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J Surg Oncol. 2017 Mar;115(3):243-249. doi: 10.1002/jso.24516. Epub 2016 Nov 25.

Clinical auditing as an instrument for quality improvement in breast cancer care in the Netherlands: The national NABON Breast Cancer Audit.

Author information

1
Department of Surgery, Leiden University Medical Centre, Leiden, The Netherlands.
2
Dutch Institute for Clinical Auditing, Leiden, The Netherlands.
3
Department of Surgery, Netherlands Cancer Institute/Antoni van Leeuwenhoek, Amsterdam, The Netherlands.
4
Department of Medical Oncology, Erasmus MC Cancer Institute, University Medical Centre, Rotterdam, The Netherlands.
5
Department of Radiology, Maastricht University Medical Centre, Maastricht, The Netherlands.
6
Department of Radiation Oncology, University of Groningen, University Medical Centre Groningen, Groningen, The Netherlands.
7
Department of Plastic and Reconstructive Surgery, Erasmus MC Cancer Institute, University Medical Centre, Rotterdam, The Netherlands.
8
Department of Research, Comprehensive Cancer Organisation the Netherlands (IKNL), Utrecht, The Netherlands.
9
Department of Medical Oncology, Netherlands Cancer Institute/Antoni van Leeuwenhoek, Amsterdam, The Netherlands.
10
Department of Pathology, Laboratory for pathology Dordrecht e.o., Dordrecht, The Netherlands.
11
Department of Surgery, Netherlands Cancer Institute/Antoni van Leeuwenhoek Hospital, Amsterdam, The Netherlands.
12
Department of Research, Netherlands Comprehensive Cancer Organisation (IKNL), Utrecht, The Netherlands.
13
Department of Health Technology and Services Research, MIRA Institute for Biomedical Technology and Technical Medicine, University of Twente, Enschede, The Netherlands.
14
Department of Medical Oncology, Maastricht University Medical Centre, GROW-School for Oncology and Developmental Biology, Maastricht, The Netherlands.
15
Department of Surgery, Diakonessenhuis Utrecht, Utrecht, The Netherlands.

Abstract

BACKGROUND:

In 2011, the NABON Breast Cancer Audit (NBCA) was instituted as a nation-wide audit to address quality of breast cancer care and guideline adherence in the Netherlands. The development of the NBCA and the results of 4 years of auditing are described.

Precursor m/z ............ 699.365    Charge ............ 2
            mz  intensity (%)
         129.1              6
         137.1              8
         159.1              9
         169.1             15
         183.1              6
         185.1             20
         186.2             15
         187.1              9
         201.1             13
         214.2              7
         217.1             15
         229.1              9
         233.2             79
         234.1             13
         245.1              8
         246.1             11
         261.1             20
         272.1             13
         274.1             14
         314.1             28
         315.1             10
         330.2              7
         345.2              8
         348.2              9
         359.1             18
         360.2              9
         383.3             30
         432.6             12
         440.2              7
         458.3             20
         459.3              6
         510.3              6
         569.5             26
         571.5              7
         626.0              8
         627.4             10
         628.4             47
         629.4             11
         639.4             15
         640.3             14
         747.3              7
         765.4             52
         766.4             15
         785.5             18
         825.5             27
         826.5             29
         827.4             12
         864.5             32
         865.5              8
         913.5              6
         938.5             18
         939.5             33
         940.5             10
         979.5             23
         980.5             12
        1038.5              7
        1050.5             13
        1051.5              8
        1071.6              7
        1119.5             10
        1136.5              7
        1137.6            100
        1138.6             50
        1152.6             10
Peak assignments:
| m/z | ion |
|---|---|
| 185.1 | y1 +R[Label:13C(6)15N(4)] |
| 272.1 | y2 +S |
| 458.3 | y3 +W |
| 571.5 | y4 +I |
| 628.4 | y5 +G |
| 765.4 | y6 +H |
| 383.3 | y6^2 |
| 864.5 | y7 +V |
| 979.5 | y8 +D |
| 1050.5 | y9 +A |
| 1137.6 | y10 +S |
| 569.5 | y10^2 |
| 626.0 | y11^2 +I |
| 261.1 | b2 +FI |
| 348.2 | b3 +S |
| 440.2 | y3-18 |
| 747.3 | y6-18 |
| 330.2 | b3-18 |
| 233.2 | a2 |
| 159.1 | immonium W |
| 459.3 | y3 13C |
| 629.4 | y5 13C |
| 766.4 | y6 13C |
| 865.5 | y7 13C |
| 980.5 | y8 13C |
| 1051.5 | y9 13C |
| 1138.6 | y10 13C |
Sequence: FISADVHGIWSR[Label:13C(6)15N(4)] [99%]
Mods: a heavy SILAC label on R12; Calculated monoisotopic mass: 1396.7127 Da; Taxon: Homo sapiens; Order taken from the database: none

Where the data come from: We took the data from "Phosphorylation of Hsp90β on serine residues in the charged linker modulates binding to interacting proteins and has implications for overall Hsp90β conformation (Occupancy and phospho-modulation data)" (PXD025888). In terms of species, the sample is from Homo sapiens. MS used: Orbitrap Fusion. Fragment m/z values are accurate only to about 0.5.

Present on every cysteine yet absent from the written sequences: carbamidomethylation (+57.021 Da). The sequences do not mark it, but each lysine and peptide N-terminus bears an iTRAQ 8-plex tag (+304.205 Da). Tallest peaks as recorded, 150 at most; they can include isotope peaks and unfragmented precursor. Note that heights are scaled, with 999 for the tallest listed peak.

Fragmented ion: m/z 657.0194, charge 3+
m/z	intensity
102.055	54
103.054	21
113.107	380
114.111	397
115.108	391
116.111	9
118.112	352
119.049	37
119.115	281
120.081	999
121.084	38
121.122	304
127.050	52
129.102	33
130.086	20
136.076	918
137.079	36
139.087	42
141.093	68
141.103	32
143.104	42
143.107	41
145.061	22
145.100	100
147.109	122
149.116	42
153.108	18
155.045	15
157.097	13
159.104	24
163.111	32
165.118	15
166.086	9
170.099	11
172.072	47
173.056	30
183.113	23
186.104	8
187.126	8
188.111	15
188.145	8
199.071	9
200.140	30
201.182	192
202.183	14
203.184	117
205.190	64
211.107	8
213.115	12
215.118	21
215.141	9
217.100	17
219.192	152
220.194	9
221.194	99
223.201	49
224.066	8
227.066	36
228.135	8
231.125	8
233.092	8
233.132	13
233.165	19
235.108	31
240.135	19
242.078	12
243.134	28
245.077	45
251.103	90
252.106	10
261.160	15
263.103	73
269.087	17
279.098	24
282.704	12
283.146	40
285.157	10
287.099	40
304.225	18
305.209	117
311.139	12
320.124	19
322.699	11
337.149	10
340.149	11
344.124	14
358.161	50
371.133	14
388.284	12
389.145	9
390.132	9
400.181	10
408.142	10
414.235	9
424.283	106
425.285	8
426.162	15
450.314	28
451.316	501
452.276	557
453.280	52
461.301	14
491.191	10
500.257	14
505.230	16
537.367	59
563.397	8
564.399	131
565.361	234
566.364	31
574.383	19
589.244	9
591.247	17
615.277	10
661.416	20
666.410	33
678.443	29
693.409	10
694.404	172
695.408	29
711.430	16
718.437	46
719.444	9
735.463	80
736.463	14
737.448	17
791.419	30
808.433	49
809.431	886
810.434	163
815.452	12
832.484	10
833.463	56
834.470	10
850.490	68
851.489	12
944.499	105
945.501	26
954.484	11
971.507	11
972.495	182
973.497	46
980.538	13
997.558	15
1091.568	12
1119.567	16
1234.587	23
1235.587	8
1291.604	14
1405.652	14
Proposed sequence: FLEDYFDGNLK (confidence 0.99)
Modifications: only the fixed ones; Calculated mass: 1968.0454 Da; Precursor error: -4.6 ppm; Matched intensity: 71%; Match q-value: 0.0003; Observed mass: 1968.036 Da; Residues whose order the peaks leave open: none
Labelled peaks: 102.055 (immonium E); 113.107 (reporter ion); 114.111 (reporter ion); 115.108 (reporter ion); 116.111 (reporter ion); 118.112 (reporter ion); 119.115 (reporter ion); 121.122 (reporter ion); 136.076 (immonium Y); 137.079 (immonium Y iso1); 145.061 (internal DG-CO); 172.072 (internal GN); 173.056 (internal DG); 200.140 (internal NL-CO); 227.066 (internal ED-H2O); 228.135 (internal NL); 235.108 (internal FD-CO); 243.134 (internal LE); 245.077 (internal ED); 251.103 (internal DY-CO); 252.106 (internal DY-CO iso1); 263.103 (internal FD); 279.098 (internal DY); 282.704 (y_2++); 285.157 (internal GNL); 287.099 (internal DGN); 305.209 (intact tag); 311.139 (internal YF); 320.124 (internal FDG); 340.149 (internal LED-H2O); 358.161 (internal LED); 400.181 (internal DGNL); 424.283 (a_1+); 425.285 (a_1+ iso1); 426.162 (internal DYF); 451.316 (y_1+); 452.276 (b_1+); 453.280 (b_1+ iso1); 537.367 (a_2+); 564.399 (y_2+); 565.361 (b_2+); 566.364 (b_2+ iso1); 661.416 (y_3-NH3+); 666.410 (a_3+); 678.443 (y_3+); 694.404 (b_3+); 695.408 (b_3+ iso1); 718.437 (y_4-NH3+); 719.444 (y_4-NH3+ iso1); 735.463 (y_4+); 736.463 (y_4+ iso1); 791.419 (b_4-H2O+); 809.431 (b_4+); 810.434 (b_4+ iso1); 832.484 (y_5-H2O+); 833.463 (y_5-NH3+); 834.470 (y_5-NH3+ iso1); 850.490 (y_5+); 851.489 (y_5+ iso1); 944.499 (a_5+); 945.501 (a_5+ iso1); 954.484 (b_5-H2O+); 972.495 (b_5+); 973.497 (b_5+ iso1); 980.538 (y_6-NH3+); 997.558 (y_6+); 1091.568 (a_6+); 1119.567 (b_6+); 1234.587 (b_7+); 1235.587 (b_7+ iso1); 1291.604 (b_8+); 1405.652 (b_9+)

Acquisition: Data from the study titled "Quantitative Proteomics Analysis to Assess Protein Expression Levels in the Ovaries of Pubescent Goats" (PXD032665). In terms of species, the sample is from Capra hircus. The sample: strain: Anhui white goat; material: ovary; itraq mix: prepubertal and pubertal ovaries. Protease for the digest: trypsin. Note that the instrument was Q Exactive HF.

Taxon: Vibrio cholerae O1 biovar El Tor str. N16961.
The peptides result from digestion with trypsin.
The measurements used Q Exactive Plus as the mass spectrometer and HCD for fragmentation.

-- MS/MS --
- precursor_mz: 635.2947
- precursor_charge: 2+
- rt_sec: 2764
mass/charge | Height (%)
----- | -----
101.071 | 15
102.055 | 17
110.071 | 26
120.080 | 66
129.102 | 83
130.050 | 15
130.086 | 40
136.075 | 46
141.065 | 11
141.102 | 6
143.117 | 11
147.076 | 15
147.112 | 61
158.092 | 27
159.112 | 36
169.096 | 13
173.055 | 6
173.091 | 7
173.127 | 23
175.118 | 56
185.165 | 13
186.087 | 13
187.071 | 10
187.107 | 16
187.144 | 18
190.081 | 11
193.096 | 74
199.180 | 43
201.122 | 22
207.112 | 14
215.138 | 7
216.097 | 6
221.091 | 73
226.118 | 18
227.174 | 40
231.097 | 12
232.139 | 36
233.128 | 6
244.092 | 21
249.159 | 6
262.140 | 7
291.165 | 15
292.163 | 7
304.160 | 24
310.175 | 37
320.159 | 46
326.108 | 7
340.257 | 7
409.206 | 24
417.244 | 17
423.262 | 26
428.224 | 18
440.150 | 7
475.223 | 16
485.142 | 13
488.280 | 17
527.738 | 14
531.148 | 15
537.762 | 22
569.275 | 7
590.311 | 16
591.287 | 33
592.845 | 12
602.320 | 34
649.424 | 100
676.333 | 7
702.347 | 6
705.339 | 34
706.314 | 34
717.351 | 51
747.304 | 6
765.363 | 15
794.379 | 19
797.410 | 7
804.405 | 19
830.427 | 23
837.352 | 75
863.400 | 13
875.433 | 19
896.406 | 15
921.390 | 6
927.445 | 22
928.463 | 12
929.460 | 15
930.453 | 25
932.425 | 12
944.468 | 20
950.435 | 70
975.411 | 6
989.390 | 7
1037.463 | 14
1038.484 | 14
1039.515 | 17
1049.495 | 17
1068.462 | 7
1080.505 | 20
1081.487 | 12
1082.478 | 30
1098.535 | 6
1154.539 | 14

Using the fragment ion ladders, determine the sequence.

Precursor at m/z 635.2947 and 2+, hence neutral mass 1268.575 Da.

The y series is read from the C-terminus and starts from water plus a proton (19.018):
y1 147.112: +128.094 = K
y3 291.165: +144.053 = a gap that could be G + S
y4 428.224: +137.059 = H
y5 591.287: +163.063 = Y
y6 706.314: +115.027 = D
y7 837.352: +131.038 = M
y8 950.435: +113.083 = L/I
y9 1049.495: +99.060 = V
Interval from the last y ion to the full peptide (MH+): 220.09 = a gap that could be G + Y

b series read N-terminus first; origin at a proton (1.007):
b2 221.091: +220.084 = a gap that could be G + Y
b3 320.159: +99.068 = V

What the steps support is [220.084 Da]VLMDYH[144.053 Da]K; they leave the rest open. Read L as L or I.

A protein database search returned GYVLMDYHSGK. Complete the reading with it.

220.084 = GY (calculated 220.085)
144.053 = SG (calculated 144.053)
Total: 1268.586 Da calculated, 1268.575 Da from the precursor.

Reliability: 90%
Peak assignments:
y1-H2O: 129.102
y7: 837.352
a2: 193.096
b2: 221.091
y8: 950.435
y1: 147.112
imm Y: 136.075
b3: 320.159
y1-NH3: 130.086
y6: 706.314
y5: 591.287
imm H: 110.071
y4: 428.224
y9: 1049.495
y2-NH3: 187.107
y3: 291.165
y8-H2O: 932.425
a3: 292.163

METHODS:

Clinical and pathological characteristics of patients diagnosed with invasive breast cancer or in situ carcinoma (DCIS) and information regarding diagnosis and treatment are collected in all hospitals (n = 92) in the Netherlands. Thirty-two quality indicators measuring care structure, processes and outcomes were evaluated over time and compared between hospitals.

RESULTS:

The NBCA contains data of 56,927 patients (7,649 DCIS and 49,073 invasive cancers). Patients being discussed in pre- and post-operative multidisciplinary team meetings improved (2011: 83% and 91%; 2014: 98% and 99%, respectively) over the years. Tumour margin positivity rates after breast-conserving surgery for invasive cancer requiring re-operation were consistently low (∼5%). Other indicators, for example, the use of an MRI-scan prior to surgery or immediate breast reconstruction following mastectomy showed considerable hospital variation.

CONCLUSIONS:

Results shown an overall high quality of breast cancer care in all hospitals in the Netherlands. For most quality indicators improvement was seen over time, while some indicators showed yet unexplained variation. J. Surg. Oncol. 2017;115:243-249. © 2016 Wiley Periodicals, Inc.

KEYWORDS:

benchmark; breast cancer; clinical audit; quality assurance; quality improvement; quality indicators

PMID:
27885679
DOI:
10.1002/jso.24516
[Indexed for MEDLINE]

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